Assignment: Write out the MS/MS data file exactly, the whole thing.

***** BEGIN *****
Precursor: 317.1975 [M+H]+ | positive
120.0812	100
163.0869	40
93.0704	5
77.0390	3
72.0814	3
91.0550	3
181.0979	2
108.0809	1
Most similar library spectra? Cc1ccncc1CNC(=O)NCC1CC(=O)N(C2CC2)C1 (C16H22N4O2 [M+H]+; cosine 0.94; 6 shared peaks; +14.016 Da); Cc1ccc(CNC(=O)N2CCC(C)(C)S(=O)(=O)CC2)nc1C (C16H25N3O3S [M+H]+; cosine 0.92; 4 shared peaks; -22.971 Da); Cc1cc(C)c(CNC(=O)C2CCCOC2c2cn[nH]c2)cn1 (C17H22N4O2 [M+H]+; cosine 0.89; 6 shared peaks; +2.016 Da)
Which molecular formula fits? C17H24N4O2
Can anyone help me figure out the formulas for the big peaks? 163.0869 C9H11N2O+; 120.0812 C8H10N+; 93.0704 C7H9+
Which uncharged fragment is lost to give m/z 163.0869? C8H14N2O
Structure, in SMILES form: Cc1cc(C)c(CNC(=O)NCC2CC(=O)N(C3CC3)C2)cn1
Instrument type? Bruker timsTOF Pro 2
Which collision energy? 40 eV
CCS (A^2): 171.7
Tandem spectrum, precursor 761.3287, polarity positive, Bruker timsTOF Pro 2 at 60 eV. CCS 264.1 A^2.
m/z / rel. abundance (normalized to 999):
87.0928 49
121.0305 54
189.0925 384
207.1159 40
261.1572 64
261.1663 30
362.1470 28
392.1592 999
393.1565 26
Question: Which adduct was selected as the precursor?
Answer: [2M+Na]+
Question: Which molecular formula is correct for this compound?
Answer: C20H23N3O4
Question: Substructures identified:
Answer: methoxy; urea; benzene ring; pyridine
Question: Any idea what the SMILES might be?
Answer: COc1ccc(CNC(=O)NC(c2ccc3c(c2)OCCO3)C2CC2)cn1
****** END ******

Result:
Precursor: 317.1975 [M+H]+ | positive
120.0812	100
163.0869	40
93.0704	5
77.0390	3
72.0814	3
91.0550	3
181.0979	2
108.0809	1
Most similar library spectra? Cc1ccncc1CNC(=O)NCC1CC(=O)N(C2CC2)C1 (C16H22N4O2 [M+H]+; cosine 0.94; 6 shared peaks; +14.016 Da); Cc1ccc(CNC(=O)N2CCC(C)(C)S(=O)(=O)CC2)nc1C (C16H25N3O3S [M+H]+; cosine 0.92; 4 shared peaks; -22.971 Da); Cc1cc(C)c(CNC(=O)C2CCCOC2c2cn[nH]c2)cn1 (C17H22N4O2 [M+H]+; cosine 0.89; 6 shared peaks; +2.016 Da)
Which molecular formula fits? C17H24N4O2
Can anyone help me figure out the formulas for the big peaks? 163.0869 C9H11N2O+; 120.0812 C8H10N+; 93.0704 C7H9+
Which uncharged fragment is lost to give m/z 163.0869? C8H14N2O
Structure, in SMILES form: Cc1cc(C)c(CNC(=O)NCC2CC(=O)N(C3CC3)C2)cn1
Instrument type? Bruker timsTOF Pro 2
Which collision energy? 40 eV
CCS (A^2): 171.7
Tandem spectrum, precursor 761.3287, polarity positive, Bruker timsTOF Pro 2 at 60 eV. CCS 264.1 A^2.
m/z / rel. abundance (normalized to 999):
87.0928 49
121.0305 54
189.0925 384
207.1159 40
261.1572 64
261.1663 30
362.1470 28
392.1592 999
393.1565 26
Question: Which adduct was selected as the precursor?
Answer: [2M+Na]+
Question: Which molecular formula is correct for this compound?
Answer: C20H23N3O4
Question: Substructures identified:
Answer: methoxy; urea; benzene ring; pyridine
Question: Any idea what the SMILES might be?
Answer: COc1ccc(CNC(=O)NC(c2ccc3c(c2)OCCO3)C2CC2)cn1